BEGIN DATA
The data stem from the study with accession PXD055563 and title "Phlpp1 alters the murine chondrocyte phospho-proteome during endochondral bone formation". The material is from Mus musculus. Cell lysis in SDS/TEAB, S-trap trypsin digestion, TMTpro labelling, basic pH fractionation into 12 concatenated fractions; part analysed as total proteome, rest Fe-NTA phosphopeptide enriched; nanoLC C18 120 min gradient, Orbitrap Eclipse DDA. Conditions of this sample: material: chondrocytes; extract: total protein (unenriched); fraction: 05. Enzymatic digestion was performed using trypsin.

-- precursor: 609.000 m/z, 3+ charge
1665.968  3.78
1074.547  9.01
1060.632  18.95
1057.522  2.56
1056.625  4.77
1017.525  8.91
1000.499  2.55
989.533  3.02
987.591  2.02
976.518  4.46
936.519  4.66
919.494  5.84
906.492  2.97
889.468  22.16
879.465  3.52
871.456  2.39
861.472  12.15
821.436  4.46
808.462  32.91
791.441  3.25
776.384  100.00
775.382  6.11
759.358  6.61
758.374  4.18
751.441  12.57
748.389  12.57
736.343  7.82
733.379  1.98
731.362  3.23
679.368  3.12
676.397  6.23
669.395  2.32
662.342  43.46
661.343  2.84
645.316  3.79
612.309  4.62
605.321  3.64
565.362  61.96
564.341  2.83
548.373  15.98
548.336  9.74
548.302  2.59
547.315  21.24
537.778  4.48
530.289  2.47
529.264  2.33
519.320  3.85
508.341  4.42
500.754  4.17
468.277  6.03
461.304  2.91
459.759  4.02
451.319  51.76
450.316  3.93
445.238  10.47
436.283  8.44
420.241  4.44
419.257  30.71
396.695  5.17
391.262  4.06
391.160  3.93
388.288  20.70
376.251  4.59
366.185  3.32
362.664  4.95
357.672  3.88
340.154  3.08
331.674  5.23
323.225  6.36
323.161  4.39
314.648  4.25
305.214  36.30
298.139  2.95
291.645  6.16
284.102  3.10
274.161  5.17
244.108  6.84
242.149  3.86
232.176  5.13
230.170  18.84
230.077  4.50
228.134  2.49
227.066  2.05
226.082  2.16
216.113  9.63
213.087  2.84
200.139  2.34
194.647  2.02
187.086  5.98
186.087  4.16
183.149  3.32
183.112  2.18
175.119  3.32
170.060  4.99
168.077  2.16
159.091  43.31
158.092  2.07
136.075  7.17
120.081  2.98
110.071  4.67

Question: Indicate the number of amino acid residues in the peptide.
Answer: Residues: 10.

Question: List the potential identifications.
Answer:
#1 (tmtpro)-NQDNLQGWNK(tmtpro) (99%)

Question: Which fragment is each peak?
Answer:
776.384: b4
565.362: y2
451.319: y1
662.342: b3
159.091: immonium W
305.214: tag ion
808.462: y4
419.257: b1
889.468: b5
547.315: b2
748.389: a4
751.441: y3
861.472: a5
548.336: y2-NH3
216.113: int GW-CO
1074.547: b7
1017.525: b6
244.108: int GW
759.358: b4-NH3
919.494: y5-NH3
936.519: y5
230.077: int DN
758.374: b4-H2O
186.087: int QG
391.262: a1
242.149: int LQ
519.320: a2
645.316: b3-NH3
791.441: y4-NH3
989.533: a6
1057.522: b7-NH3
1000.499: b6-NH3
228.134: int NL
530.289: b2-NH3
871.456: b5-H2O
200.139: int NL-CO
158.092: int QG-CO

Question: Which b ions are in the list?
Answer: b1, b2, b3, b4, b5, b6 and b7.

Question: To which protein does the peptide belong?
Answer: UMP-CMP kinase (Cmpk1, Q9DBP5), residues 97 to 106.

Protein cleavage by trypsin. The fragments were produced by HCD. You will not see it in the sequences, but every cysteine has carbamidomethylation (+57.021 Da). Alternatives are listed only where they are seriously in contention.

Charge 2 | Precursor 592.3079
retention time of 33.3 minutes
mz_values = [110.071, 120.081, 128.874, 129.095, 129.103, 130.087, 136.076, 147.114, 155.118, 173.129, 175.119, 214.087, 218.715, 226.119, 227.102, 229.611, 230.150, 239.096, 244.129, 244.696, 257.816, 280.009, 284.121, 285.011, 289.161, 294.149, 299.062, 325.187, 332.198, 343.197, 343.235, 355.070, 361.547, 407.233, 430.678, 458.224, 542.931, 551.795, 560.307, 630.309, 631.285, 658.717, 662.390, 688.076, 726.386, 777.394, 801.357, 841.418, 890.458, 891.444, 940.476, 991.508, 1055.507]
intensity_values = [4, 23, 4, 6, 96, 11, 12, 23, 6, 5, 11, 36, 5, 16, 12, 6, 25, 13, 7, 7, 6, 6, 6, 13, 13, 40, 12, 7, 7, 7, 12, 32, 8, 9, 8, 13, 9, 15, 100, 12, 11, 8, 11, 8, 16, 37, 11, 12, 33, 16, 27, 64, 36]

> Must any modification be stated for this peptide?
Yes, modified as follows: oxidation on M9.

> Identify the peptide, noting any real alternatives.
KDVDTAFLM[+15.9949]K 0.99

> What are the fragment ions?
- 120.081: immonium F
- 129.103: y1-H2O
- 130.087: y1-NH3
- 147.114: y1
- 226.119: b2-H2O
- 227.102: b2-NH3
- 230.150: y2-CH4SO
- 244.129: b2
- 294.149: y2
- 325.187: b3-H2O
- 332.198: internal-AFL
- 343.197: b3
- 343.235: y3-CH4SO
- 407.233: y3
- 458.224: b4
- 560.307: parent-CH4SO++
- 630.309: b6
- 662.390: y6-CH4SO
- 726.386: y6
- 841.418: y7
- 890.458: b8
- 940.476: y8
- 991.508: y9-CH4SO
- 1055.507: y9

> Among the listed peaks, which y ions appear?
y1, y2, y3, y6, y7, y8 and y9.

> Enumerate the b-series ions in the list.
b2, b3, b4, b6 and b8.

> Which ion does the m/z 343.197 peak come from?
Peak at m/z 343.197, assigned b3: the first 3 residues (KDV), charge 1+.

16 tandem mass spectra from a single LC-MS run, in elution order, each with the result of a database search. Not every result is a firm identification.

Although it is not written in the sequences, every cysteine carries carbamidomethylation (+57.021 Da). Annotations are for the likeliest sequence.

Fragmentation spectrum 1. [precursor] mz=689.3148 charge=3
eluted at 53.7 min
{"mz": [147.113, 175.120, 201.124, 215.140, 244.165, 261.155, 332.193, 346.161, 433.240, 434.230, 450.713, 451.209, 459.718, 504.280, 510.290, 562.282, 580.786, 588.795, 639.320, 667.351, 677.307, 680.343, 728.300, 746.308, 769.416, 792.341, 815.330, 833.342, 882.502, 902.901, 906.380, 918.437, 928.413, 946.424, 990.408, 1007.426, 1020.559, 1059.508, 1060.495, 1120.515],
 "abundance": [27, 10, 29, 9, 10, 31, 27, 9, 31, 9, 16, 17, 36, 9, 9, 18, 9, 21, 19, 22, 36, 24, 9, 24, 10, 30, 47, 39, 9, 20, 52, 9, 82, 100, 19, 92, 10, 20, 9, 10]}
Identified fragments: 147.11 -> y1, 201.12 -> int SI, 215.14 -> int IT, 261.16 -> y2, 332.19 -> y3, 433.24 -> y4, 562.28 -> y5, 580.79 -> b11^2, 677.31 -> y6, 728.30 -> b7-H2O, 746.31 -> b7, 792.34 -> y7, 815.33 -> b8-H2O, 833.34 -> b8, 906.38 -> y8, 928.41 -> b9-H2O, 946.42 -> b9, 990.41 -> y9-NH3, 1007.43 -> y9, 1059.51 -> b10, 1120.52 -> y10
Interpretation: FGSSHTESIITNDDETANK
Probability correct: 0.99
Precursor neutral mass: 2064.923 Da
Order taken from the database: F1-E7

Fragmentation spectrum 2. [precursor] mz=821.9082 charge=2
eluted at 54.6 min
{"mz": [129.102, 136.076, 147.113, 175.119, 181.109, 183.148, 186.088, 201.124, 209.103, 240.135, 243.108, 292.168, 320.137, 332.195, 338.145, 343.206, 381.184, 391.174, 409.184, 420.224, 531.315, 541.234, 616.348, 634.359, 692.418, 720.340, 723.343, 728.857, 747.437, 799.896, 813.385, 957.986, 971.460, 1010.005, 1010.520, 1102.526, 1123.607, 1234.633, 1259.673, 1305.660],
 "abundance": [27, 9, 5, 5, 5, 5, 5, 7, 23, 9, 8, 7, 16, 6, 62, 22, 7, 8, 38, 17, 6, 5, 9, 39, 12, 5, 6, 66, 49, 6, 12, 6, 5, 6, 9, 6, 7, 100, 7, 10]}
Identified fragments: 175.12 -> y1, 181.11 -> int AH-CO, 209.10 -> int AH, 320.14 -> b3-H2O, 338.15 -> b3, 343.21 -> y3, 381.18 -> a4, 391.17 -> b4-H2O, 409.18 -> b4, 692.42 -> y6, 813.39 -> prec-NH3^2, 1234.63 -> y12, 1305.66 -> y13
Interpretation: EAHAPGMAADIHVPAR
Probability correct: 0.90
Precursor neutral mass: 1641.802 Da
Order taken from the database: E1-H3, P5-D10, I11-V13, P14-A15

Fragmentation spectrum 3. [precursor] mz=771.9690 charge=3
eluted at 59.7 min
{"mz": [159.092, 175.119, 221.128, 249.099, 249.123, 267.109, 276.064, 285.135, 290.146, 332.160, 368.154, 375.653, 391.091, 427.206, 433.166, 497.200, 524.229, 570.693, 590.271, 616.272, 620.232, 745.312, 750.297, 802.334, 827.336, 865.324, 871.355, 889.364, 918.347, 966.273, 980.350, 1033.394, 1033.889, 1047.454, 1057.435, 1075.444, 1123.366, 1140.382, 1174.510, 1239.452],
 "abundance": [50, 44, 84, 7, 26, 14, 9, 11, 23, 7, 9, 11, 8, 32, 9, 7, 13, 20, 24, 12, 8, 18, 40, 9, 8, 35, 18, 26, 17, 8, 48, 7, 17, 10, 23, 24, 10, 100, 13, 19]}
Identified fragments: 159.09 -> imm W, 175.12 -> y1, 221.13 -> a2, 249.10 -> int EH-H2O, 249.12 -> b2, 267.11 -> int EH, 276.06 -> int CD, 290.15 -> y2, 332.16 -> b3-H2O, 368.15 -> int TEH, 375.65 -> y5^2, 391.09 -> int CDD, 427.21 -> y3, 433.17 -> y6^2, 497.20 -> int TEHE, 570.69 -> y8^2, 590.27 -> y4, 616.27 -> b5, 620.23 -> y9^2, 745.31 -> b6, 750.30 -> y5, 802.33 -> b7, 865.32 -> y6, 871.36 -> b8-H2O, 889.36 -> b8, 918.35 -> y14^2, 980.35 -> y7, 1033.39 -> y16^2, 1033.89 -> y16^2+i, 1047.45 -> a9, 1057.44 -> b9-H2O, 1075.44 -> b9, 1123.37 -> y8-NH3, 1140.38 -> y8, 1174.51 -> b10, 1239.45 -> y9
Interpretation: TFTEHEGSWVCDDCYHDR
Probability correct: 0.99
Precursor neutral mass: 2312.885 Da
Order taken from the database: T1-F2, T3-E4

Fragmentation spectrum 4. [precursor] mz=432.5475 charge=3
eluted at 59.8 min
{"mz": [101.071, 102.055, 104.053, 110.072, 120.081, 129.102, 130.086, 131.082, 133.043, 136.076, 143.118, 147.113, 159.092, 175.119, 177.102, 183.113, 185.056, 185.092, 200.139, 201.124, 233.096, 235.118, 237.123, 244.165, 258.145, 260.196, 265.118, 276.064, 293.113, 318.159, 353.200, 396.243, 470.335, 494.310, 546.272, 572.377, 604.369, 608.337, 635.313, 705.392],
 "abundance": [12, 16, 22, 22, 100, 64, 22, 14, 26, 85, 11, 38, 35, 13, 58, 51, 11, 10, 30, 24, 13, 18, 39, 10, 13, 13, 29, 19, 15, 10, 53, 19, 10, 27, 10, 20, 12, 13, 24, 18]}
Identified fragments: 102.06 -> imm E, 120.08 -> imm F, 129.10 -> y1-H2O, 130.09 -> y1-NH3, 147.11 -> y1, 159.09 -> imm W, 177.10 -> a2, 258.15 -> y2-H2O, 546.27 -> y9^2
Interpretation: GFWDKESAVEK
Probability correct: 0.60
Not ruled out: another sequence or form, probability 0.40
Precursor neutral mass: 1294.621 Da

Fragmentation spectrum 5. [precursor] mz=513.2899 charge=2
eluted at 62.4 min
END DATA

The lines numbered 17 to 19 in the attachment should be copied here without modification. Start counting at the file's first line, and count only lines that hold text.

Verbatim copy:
879.465  3.52
871.456  2.39
861.472  12.15